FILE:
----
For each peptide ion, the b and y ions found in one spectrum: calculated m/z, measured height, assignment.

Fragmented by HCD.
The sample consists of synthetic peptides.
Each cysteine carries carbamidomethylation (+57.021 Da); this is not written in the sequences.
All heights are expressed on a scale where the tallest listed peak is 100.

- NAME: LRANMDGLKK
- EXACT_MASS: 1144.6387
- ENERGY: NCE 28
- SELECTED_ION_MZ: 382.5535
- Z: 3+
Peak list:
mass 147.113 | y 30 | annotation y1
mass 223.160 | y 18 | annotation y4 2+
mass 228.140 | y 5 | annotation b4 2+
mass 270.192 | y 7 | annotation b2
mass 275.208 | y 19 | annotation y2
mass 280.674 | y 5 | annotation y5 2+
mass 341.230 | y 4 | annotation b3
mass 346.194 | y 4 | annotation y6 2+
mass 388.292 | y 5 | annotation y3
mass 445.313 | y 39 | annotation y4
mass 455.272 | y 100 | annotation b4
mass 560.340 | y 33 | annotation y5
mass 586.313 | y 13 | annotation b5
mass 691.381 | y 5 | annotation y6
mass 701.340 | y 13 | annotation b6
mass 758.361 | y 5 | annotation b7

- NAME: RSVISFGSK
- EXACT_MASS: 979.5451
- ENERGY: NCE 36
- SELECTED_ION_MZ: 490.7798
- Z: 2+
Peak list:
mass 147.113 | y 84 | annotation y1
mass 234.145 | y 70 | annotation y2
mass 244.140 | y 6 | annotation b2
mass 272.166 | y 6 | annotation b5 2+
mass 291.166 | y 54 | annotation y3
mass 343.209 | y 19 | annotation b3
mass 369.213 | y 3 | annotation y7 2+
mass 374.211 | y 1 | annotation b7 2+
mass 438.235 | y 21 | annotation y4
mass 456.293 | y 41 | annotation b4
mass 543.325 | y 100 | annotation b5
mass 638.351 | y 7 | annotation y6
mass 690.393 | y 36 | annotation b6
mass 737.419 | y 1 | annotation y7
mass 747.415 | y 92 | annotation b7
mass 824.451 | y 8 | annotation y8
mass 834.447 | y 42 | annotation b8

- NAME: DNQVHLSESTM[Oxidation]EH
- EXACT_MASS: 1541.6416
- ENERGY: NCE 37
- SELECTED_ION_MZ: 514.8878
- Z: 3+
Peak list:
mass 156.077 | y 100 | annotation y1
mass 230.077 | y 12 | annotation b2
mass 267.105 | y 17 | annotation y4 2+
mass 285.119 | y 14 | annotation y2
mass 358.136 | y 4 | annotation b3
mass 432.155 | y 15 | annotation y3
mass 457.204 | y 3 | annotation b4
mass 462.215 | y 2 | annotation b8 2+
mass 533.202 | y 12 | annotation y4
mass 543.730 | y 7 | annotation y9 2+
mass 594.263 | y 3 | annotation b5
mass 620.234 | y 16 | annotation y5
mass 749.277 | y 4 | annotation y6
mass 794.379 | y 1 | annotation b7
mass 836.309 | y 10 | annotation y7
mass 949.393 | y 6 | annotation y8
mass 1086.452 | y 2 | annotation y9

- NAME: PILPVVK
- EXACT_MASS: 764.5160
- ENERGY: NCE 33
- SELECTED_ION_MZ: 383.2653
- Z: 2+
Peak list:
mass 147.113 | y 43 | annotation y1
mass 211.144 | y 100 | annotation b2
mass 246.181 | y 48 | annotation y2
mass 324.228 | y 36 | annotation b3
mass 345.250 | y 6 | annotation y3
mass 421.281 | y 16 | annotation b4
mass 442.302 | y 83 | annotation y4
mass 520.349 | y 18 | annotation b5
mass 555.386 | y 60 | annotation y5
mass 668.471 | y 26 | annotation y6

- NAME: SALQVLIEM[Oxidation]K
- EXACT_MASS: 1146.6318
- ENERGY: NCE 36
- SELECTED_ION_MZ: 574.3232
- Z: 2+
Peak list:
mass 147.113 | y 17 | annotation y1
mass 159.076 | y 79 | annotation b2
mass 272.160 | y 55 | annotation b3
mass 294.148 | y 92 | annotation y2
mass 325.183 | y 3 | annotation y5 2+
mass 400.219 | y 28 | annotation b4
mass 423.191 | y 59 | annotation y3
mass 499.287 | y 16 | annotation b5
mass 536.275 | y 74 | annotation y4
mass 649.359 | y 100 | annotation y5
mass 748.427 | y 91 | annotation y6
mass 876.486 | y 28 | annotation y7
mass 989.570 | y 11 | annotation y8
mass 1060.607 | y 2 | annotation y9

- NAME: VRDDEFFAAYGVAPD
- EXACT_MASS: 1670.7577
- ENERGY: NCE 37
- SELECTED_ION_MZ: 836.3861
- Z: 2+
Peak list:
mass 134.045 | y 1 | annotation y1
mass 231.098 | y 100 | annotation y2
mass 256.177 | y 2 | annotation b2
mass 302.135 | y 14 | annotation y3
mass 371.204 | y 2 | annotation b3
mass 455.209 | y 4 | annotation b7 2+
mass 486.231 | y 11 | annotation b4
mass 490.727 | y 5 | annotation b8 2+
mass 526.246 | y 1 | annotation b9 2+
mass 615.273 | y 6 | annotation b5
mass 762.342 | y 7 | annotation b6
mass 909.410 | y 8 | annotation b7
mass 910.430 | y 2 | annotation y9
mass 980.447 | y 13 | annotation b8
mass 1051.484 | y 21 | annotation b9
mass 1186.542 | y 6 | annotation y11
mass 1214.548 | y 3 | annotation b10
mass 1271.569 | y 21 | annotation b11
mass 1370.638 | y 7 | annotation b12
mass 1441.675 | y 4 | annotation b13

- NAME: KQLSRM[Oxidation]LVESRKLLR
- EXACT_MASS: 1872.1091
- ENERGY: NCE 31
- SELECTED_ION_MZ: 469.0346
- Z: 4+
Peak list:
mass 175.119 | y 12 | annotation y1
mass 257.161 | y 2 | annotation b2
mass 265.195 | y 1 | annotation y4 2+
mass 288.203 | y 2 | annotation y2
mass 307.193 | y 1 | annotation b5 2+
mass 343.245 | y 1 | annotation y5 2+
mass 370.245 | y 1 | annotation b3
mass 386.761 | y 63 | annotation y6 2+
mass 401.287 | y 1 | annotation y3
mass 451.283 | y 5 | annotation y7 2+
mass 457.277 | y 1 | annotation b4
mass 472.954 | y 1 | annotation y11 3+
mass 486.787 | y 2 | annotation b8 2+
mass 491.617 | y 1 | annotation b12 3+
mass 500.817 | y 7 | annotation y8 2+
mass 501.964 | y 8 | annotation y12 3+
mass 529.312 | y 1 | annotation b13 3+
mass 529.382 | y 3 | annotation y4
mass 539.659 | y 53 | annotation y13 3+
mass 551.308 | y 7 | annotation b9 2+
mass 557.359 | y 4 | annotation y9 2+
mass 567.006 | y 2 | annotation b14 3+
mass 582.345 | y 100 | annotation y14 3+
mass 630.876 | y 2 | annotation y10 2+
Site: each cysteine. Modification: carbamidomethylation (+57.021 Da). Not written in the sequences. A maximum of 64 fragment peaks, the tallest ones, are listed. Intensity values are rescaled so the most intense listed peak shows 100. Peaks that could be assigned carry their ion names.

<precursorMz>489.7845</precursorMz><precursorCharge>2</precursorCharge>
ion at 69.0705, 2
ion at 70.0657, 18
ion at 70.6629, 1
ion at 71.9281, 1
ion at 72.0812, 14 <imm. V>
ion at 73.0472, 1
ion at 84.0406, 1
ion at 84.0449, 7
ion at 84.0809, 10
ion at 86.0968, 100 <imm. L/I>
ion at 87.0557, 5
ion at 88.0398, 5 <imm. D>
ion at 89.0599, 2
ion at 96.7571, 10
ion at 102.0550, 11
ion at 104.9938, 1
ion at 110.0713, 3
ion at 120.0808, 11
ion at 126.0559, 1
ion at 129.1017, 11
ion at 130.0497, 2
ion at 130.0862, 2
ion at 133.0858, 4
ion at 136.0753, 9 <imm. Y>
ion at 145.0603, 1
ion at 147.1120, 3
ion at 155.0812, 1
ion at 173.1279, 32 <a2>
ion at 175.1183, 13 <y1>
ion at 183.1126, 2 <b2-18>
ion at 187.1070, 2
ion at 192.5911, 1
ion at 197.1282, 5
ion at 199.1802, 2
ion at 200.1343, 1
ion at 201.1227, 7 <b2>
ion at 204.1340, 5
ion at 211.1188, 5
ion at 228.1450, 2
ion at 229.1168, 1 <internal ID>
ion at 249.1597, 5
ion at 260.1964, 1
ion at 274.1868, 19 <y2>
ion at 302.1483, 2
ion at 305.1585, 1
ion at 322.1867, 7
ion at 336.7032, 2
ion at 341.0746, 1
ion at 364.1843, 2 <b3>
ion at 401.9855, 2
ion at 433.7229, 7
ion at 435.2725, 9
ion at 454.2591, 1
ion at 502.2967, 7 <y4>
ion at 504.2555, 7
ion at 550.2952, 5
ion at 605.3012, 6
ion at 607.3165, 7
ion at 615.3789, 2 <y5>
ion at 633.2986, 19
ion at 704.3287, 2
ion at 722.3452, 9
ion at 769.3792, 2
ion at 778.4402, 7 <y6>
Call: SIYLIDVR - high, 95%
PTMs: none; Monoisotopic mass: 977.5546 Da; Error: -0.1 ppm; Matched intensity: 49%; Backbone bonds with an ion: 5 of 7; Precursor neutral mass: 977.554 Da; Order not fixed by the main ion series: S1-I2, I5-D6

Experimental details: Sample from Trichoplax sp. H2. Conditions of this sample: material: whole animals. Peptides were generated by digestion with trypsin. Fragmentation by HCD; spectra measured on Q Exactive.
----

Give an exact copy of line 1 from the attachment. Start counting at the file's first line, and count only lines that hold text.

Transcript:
For each peptide ion, the b and y ions found in one spectrum: calculated m/z, measured height, assignment.